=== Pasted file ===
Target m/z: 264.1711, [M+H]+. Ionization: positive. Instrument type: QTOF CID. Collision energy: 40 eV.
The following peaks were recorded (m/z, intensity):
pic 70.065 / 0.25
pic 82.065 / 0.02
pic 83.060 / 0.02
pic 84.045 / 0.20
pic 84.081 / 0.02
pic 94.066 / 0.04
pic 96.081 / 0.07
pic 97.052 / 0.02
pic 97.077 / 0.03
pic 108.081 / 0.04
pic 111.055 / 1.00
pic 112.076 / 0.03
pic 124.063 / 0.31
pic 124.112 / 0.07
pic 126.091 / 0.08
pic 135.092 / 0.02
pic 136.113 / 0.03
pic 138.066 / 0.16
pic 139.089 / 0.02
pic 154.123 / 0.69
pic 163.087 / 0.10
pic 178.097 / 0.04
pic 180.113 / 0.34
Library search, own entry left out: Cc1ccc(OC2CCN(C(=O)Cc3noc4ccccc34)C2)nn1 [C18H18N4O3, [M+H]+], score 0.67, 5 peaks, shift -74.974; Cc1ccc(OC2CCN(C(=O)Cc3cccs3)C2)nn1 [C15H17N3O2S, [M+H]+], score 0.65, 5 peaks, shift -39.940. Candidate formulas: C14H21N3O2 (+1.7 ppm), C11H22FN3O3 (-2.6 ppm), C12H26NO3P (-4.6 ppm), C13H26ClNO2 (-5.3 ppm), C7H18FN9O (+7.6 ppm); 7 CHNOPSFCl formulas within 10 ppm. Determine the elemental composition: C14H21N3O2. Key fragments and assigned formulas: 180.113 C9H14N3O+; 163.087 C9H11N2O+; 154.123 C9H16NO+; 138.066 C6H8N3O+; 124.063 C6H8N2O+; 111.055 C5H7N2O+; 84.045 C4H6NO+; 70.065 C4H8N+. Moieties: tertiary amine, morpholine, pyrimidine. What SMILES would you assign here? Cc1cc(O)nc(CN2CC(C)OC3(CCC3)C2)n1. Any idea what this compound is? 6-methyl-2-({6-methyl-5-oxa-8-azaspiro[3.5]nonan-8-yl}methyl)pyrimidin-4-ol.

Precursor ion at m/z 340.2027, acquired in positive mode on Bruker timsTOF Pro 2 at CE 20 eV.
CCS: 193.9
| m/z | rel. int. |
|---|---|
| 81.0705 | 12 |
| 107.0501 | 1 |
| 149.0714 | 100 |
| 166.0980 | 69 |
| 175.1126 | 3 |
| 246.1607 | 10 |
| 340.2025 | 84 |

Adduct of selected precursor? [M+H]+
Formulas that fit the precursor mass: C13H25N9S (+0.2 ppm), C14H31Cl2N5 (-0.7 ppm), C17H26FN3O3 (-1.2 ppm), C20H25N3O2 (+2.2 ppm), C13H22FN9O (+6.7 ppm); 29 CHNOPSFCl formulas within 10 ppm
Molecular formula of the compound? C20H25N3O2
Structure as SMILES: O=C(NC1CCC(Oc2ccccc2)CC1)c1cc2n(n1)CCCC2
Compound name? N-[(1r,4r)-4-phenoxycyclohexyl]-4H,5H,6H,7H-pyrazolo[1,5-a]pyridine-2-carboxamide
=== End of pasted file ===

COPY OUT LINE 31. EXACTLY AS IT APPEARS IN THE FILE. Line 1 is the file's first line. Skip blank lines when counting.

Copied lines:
| 81.0705 | 12 |